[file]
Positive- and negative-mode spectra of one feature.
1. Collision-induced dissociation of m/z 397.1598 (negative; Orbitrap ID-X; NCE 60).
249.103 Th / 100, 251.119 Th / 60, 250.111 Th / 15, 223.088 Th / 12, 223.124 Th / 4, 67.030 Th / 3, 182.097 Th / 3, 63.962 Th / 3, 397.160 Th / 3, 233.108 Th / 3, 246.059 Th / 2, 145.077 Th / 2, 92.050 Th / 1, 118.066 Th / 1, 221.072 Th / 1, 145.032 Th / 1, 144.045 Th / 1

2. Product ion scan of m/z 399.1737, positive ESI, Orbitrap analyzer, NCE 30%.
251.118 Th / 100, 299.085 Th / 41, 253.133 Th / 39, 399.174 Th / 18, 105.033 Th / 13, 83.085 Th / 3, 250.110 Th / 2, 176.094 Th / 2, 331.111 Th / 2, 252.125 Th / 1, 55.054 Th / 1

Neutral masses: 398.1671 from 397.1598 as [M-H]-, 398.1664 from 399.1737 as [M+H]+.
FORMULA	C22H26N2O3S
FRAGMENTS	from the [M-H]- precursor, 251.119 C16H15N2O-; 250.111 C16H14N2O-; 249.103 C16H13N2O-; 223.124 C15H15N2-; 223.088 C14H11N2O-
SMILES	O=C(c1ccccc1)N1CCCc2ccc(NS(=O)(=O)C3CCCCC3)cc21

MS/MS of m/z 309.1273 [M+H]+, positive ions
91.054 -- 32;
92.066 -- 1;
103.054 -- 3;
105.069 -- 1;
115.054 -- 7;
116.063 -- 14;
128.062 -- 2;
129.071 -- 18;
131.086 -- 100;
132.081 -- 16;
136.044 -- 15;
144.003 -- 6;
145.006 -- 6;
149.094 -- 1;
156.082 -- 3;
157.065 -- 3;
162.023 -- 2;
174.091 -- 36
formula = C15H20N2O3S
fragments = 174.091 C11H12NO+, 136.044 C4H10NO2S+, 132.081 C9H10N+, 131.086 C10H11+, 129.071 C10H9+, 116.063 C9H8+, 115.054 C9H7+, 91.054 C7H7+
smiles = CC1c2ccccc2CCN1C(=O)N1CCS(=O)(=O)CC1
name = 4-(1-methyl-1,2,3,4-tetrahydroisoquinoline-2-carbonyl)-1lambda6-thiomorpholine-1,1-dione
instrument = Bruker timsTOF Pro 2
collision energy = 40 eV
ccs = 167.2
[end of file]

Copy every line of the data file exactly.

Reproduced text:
Positive- and negative-mode spectra of one feature.
1. Collision-induced dissociation of m/z 397.1598 (negative; Orbitrap ID-X; NCE 60).
249.103 Th / 100, 251.119 Th / 60, 250.111 Th / 15, 223.088 Th / 12, 223.124 Th / 4, 67.030 Th / 3, 182.097 Th / 3, 63.962 Th / 3, 397.160 Th / 3, 233.108 Th / 3, 246.059 Th / 2, 145.077 Th / 2, 92.050 Th / 1, 118.066 Th / 1, 221.072 Th / 1, 145.032 Th / 1, 144.045 Th / 1

2. Product ion scan of m/z 399.1737, positive ESI, Orbitrap analyzer, NCE 30%.
251.118 Th / 100, 299.085 Th / 41, 253.133 Th / 39, 399.174 Th / 18, 105.033 Th / 13, 83.085 Th / 3, 250.110 Th / 2, 176.094 Th / 2, 331.111 Th / 2, 252.125 Th / 1, 55.054 Th / 1

Neutral masses: 398.1671 from 397.1598 as [M-H]-, 398.1664 from 399.1737 as [M+H]+.
FORMULA	C22H26N2O3S
FRAGMENTS	from the [M-H]- precursor, 251.119 C16H15N2O-; 250.111 C16H14N2O-; 249.103 C16H13N2O-; 223.124 C15H15N2-; 223.088 C14H11N2O-
SMILES	O=C(c1ccccc1)N1CCCc2ccc(NS(=O)(=O)C3CCCCC3)cc21

MS/MS of m/z 309.1273 [M+H]+, positive ions
91.054 -- 32;
92.066 -- 1;
103.054 -- 3;
105.069 -- 1;
115.054 -- 7;
116.063 -- 14;
128.062 -- 2;
129.071 -- 18;
131.086 -- 100;
132.081 -- 16;
136.044 -- 15;
144.003 -- 6;
145.006 -- 6;
149.094 -- 1;
156.082 -- 3;
157.065 -- 3;
162.023 -- 2;
174.091 -- 36
formula = C15H20N2O3S
fragments = 174.091 C11H12NO+, 136.044 C4H10NO2S+, 132.081 C9H10N+, 131.086 C10H11+, 129.071 C10H9+, 116.063 C9H8+, 115.054 C9H7+, 91.054 C7H7+
smiles = CC1c2ccccc2CCN1C(=O)N1CCS(=O)(=O)CC1
name = 4-(1-methyl-1,2,3,4-tetrahydroisoquinoline-2-carbonyl)-1lambda6-thiomorpholine-1,1-dione
instrument = Bruker timsTOF Pro 2
collision energy = 40 eV
ccs = 167.2